Tuesday, 18 March 2008

Landless Peasants

Poor Caroline Flint. As you read this, our Minister For Housing sits in a darkened room, rocking to and fro, pausing only to bang her head on the table. Occasionally she turns to a colleague, groaning: ‘…whatever was I thinking?’

She’s still floundering in the fallout after suggesting the withdrawal of tenancies from those found shirking employment. She even cited ‘…a culture of nobody works around here,’ allegedly rife in social housing (i.e. council housing, as ‘twas in the olden days.) But don’t worry, Caroline, I won’t be mentioning your funny five minutes here…

…except to run through the following points.
Firstly, ‘…culture of nobody works around here?’
What’s that then?
There indeed exists a culture of ‘…nobody can get a job around here no matter how hard they try,’ but try they do. Meanwhile, the blameless residents of many estates endure ‘…a culture of nobody can get their windows repaired around here,’ as cutbacks mean that councils routinely evade even essential repair obligations for all tenants, employed or not. What about briskly evicting the officials responsible?

And about those estates: most inhabitants work, despite living on ‘schemes’ or ‘developments’ (never say suburbs) frequently placed - because of invidious notions of social hygiene - well outside the city walls. Spiralling transport costs render it prohibitively expensive for job-seekers to ‘network’, attend interviews, or try on spec in person with employers to see if any unadvertised vacancies have arisen. And that says nothing of bus timetables which are downright useless if you work punitive, anti-social shifts for minimum wage and can’t afford a car.

Education is a vital tool in acquiring well-paid, secure and interesting work. Stand outside a school on most of the estates Caroline refers to and you will observe a lack of Chelsea Tractors driven by eager, well informed yummy mummies and daddies, and rarely are parents from miles away moved by the Holy Spirit to come over all Catholic in order to secure a place for their bright eyed brood. Of course, there are local heroes, but most parents are fighting to transfer out, rather than in.

Social Housing is being reduced, and in order to secure access a family will likely have been homeless for ages. They might be bedraggled and demoralised to breaking point and beyond, having lost precious belongings like interview clothes and references (even their confidence, and ultimately the will to live) during the trauma of constant jaunts between hostels and B&B’s, and yet they still work, or at least they try.

If Caroline’s wish is granted, what sort of jobs will be provided? Properly paid, meaningful employment with some hope of advancement? Or just another badly organised, box-ticking training scheme which – somewhere along the line – involves learning by heart the phrase ‘Do you want fries with that?’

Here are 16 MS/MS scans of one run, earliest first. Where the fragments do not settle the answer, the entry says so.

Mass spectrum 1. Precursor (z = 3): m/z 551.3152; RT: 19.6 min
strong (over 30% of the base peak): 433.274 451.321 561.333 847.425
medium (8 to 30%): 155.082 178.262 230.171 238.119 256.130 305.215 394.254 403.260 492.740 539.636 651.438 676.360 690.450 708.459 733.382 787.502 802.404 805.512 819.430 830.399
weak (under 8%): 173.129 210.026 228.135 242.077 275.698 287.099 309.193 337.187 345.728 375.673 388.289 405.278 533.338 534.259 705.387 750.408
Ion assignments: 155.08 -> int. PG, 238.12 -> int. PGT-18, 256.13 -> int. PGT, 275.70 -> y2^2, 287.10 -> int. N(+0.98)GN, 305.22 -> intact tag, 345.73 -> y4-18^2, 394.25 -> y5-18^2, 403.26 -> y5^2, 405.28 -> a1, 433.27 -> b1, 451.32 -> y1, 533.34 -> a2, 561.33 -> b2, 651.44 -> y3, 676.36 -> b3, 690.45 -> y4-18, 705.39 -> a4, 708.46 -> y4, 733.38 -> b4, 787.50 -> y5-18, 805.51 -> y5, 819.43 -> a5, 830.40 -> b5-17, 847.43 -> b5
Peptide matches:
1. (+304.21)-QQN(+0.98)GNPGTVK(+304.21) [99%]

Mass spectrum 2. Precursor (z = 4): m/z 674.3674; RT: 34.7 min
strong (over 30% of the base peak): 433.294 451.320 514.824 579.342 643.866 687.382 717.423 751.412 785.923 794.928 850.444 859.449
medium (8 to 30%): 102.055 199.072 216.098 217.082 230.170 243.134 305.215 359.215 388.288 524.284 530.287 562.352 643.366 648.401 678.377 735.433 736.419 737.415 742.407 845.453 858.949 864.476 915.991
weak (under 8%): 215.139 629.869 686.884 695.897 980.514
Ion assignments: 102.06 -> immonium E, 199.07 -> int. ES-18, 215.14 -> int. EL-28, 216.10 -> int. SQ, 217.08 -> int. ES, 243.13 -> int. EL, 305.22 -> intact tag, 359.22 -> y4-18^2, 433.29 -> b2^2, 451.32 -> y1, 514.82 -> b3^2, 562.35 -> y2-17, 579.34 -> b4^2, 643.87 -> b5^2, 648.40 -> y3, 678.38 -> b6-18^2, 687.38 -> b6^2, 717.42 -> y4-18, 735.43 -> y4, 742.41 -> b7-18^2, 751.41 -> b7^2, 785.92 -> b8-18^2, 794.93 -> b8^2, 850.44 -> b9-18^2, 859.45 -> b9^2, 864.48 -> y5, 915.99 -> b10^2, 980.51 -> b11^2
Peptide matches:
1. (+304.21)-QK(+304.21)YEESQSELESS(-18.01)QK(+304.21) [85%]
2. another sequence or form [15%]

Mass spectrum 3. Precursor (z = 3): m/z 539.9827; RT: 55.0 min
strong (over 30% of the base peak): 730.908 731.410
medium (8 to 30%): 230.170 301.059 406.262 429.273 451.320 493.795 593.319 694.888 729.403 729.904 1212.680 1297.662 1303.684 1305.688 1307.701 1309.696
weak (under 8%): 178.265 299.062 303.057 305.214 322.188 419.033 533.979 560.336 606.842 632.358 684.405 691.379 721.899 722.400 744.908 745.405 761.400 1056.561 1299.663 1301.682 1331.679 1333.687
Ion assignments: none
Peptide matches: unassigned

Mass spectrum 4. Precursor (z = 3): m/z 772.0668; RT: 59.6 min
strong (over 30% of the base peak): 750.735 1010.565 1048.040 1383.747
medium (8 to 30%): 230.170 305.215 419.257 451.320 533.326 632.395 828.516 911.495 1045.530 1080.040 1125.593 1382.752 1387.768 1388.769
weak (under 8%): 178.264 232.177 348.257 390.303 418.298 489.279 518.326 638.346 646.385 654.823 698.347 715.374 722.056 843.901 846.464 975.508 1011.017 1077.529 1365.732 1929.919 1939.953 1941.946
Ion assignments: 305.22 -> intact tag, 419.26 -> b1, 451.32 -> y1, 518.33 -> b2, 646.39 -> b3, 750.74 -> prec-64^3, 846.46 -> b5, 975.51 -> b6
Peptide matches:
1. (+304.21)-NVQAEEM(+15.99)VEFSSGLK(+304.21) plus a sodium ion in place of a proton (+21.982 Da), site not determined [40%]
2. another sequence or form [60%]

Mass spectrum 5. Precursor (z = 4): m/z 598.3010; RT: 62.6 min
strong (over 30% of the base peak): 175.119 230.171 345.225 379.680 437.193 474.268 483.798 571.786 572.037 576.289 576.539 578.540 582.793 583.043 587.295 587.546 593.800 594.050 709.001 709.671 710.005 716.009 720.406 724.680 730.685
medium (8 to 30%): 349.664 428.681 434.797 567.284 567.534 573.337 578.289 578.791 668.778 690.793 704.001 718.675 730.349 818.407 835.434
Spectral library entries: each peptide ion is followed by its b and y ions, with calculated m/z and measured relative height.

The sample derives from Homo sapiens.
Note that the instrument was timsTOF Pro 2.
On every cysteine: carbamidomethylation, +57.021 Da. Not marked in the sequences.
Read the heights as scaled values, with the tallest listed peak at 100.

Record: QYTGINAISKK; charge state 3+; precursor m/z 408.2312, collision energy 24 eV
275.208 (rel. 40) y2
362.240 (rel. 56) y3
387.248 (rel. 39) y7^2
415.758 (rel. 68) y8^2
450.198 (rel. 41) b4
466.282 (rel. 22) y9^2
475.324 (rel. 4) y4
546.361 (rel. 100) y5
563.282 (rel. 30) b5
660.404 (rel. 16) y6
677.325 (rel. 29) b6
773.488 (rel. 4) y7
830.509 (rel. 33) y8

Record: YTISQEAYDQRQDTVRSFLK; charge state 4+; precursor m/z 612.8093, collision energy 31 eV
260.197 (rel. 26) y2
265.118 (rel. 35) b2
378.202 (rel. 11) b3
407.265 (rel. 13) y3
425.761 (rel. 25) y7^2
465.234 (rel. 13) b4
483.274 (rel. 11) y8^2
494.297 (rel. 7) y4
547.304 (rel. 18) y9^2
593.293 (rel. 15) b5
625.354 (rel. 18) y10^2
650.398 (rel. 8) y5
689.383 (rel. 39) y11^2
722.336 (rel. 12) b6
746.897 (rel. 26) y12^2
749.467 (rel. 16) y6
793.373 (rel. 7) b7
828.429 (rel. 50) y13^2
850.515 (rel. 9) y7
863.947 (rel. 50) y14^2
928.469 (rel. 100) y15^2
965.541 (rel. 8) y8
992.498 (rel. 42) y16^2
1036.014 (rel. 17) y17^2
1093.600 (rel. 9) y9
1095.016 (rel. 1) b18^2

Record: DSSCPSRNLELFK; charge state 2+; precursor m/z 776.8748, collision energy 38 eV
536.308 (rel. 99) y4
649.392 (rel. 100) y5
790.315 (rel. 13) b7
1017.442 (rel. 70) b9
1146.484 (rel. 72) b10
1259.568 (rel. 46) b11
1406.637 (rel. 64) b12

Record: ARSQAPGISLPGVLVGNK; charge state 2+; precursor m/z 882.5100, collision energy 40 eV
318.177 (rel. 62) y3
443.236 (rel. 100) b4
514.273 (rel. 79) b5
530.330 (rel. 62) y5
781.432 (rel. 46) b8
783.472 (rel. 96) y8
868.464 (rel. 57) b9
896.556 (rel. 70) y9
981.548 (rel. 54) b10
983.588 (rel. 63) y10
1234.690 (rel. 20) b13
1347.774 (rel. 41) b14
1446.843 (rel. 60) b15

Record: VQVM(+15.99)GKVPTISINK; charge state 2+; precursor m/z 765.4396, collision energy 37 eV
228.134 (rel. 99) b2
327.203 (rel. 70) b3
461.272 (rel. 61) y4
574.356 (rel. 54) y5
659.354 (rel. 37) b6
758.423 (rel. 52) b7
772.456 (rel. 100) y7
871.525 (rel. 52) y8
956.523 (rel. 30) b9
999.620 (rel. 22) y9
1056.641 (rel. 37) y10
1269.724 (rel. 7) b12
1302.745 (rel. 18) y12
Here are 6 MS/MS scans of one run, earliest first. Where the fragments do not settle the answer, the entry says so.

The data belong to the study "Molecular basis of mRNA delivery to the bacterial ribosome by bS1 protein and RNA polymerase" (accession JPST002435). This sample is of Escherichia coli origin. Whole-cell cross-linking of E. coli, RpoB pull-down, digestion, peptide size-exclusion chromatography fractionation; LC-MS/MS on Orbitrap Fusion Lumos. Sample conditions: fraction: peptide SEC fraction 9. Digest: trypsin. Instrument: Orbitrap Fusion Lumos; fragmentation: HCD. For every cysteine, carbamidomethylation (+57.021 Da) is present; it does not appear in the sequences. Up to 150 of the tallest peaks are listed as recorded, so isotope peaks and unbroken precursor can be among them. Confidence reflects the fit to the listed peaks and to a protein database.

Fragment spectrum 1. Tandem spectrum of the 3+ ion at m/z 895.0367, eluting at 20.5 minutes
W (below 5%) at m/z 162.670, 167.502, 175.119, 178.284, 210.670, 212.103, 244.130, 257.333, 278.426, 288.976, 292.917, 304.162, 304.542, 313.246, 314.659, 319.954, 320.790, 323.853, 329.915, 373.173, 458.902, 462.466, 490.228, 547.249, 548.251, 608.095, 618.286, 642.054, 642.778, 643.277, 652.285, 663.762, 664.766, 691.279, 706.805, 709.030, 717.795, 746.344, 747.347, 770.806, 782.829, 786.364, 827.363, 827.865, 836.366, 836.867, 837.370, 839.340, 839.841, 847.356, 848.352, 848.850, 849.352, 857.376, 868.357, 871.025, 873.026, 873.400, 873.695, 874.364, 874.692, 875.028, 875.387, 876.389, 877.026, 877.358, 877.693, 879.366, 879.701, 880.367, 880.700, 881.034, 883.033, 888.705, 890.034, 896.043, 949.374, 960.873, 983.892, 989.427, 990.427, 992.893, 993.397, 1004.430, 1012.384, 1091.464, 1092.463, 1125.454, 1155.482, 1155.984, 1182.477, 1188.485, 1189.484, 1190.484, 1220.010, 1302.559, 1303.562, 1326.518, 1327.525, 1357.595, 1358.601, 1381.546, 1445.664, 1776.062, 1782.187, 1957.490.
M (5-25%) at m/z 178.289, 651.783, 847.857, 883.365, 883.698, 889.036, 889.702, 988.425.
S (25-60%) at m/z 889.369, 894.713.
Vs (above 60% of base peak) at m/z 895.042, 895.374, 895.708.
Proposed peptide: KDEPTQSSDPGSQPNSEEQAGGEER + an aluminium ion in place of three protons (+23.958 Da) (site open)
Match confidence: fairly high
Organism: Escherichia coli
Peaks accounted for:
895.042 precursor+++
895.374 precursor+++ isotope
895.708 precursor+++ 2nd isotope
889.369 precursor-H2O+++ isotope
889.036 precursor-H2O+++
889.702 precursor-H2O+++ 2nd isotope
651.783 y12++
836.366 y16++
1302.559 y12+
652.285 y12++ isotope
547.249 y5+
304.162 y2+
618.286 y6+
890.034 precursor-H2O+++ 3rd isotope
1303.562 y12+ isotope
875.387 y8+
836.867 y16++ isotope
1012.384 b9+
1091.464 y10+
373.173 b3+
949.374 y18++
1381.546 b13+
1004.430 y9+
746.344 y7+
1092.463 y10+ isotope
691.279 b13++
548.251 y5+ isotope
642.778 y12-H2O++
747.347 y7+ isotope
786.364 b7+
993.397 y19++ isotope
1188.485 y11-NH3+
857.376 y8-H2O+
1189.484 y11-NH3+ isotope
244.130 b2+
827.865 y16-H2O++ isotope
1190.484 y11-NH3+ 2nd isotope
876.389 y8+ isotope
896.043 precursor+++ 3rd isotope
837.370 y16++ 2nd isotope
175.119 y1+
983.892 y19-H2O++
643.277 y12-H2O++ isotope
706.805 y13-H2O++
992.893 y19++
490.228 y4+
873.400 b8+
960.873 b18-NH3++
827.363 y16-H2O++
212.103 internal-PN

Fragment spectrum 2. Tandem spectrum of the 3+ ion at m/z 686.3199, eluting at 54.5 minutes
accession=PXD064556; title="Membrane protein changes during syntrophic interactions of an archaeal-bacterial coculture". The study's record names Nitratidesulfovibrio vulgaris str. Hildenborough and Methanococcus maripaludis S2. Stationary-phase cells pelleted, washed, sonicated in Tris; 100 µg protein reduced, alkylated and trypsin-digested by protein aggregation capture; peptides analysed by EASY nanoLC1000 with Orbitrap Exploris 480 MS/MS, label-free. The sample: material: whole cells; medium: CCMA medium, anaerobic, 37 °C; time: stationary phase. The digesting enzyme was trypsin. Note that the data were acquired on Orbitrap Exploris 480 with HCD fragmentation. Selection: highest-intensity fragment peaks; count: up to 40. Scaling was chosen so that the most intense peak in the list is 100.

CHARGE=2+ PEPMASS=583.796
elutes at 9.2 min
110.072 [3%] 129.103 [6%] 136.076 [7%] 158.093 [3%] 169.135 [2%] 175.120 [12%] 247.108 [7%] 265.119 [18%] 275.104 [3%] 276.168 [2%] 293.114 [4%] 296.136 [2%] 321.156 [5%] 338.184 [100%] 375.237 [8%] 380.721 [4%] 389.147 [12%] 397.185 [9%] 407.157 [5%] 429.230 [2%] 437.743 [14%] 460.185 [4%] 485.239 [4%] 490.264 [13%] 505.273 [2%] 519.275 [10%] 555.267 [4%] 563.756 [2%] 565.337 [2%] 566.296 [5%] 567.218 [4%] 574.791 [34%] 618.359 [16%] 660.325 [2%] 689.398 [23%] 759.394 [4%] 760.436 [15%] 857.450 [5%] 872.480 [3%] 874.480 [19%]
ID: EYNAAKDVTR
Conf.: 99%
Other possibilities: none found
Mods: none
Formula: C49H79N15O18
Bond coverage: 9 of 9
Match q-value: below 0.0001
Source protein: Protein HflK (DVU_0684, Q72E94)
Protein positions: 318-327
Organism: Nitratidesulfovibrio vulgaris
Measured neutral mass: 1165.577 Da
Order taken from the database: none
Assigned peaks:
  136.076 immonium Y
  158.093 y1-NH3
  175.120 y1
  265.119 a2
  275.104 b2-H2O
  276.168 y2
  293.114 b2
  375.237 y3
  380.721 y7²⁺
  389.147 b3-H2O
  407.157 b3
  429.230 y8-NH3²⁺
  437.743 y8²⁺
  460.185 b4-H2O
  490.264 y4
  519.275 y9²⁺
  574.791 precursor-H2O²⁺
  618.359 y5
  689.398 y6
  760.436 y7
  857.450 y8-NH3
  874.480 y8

Full employment is a myth; there isn’t a job for everyone. Treating housing as a treat for those who behave themselves is not only patronising and offensive, but also another example of people who own no property being treated like teenagers who have outstayed their welcome in the crowded parental home, or landless peasant scum. Even so, Caroline Flint might have earned my respect had she suggested penalising those city wide boys personally responsible for breaking the UK’s economy by spiriting away mortgage money in convoluted, avant-garde but (for them) lucrative trading methods, which have siphoned off billions of pounds to rest a wee while in pixie-lala-land.

C4’s ‘Shameless’ is not a documentary, and the idea that on council estates, those in full employment are ridiculed by masses of scrounging, jeering neighbours is utter bunkum. Her now infamous statement was a cynical attempt to appease Middle England - that bastion of tolerance this government is so peachy keen to mollify, but she failed. When even the head of The National Federation of Housebuilders speaks out against you, then something is badly wrong.

I’m sorry if this response seems a little tardy, but when I first heard what she said, I couldn’t stop laughing. Then I started to cry. I’d imagine that’s exactly how Caroline Flint feels right now.

5 comments:

Connor Davies said...

Rentergirl, I like your blog and you're obviously an intelligent and erudite person, but you are so frequently wrong you make me despair sometimes.

There's a good blog about writing blogs. I forget its name, but its first tip is to stop and think before you write. Coming from a complete stranger, as someone who admires your blog and genuinely wishes you all the best, can I suggest that you take this advice a bit more often?

Flint's mention of the "no-one works round here" culture is of course crude and based on prejudices, but there is a large element of truth in what she says, in the same way that there's a large element of truth in your response. Neither of you are wrong - it is simply wrong to say that everyone living in social housing is an angel, desperate to work but crushed by the system; just as it is wrong to say that everyone in social housing is a lazy arse who gets pregnant just to claim the benefits.